UMS Concert Program, March 12, 1971: Munich Chamber Orchestra --
Complete Series: 3719
Rackham Auditorium, Ann Arbor, Michigan
The University Musical Society
The University of Michigan
Munich Chamber Orchestra
HANS STADLMAIR, Conductor
Friday Evening, March 12, 1971, at 8:30 Rackham Auditorium, Ann Arbor, Michigan
Concerto for String Orchestra, Op. 40, No. 2 (1950) .
Allegro con brio Moderato Vivace
Concerto for Two Violins in D minor (S. 1043) . . . .
Largo, ma non tanto Allegro
Lukas David and Maurice Denton, Violinists
J. N. David
J. S. Bach
Serenata Notturna in D major, for Two Small Orchestras
and Kettledrums, KV. 239.......
Marcia (maestoso) Menuetto
Second Symphony for String Orchestra in A (1960) Andante, allegro Adagio
Deutsche Grammophon Gcsellschajt Records
Eighth Annual Chamber Arts Scries
Complete Program 3719
Second Concerto for String Orchestra, Op. 40, No. 2 . Johann Nepomuk David
David, born in Austria in 1895, is one of the most significant Germanspeaking composers at the present time. He grew up as choirboy at the Augustinerstift in St. Florian near Linz, centre of activity of Anton Bruckner, and his development was influenced by the spirit of the composer. His educational work as Professor of Composition and as Director of the Leipzig Conservatorium (1934--45) brought him into direct contact with the works of J. S. Bach. In 1945, after the war, the composer was appointed Director of the Mozarteum in Salzburg. Three years later he accepted a Professorship at the Hochschule fiir Musik in Stuttgart, where he is still living.
The Second Concerto for Strings was written in 1950. As always, the composer makes much use in the three movements of contrapuntal devices. The resulting astringency of texture is com?pensated, on the other hand, by his love of experimenting with new colours and combinations of tone that are obtainable from a string orchestra and by virtue of his musical warmth and verve.
Concerto for Two Violins in D minor (S. 1043) . . Johann Sebastian Bach
The two violins arc treated as a unit that vie "in friendly rivalry" with the accompanying group. The work stands midway between concerto grosso and solo concerto. Each follows the tradition of the Italian school in exploiting the violin's capacity for melody and brilliant figuration.
The entire ensemble announces the spirited theme that generates the opening movement. There is continuous flowering and expansion of motives. The solo passages are set off against the tutti that furnish the architectural frame. They are written in a virtuoso style demanding nimble leaps from low to high register. The writing is tuneful, relaxed, and springs from the nature of the instrument.
The Largo ma non tanto presents the two violins as soloists against an orchestral background. The movement has the quality of a lofty duet out of baroque opera, the passages in vocal style being interspersed with others of instrumental character.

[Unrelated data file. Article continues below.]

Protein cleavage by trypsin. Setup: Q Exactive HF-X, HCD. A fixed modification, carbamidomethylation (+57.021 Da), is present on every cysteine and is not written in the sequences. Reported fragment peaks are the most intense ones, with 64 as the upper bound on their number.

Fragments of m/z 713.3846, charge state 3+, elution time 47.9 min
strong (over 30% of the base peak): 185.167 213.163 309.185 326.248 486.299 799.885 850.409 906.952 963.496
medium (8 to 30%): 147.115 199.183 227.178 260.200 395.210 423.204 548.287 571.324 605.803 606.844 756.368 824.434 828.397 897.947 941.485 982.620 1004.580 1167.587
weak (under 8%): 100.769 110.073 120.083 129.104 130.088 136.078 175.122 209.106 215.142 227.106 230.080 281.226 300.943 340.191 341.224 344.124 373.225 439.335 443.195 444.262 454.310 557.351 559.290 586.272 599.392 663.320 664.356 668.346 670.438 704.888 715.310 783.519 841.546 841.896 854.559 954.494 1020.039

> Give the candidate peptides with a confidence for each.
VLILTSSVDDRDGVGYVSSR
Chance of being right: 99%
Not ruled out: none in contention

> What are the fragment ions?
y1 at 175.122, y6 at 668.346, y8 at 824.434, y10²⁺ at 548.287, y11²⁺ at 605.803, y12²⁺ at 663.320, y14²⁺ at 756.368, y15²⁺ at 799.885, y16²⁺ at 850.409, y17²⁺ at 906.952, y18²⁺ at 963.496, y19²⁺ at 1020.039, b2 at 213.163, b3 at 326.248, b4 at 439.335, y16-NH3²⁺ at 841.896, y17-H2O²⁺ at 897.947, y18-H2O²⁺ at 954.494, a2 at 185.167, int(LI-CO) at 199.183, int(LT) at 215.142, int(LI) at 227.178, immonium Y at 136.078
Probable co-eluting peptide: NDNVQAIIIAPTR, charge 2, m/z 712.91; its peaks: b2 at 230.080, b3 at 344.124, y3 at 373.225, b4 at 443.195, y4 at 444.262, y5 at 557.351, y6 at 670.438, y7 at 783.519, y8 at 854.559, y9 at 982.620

The concluding movement is an Allegro of the same motoric type as the first. The solo instru?ments are presented in animated opposition to the group. There are some difficult triplet figures and double stops that allow fiddlers to show the stuff they're made of. One can see why the twentieth century turned to this wholesome and welltempered music after the grandiose emotion?alism of the late romantics.
Serenata Notturna in D major for two small Orchestras
and Timpani, KV. 239......Wolfgang Amadeus Mozart
Composed in 1776, this work stands alone among the serenades of Mozart and of other com?posers by virtue of individuality of its orchestration--a solo quartet of two violins, viola and doublebass is matched by a tutti ensemble of violins, violas and cellos, to which Mozart adds a part for timpani. We do not know for what occasion the work was written and what determined Mozart's choice of instruments. It is possible that it was used as music for New Year. The orches?tration must have amused the composer very considerably; the three movements of the Nachtmusik are full of unclouded happiness and lightheartedness--as for example the buffoonlike introductory march of the players or the final rondo with its cheeky Gasscnhaucr (popular song) melodies.
Symphony No. 2 for String Orchestra in A major (1960) .... Genzmer
Harald Genzmer, born in 1909, has been working for a good many years as Professor of Composition at the Staatliche Hochschule fiir Musik at Munich. After a performance of his Second Symphony for Strings by the Munich Chamber Orchestra in Switzerland, the Press review stated: . . . "The Symphony for string orchestra shows a thorough knowledge of the skill in contra?puntal techniques, sure feeling for form and creative imagination."
Genzmcr's style--regardless of all that is new--has its roots in the Teutonic tradition of the first half of this century. It is not confined by tonality, yet is never completely without tonal relationships. The plan of the four movements, whose contrasted characters cover a wide range of expression from serious to lighthearted moods, approximates that of the traditional symphony.
The Chamber Arts Series for next season (197172) will be announced soon, at which time orders for series tickets will be accepted.
University Musical Society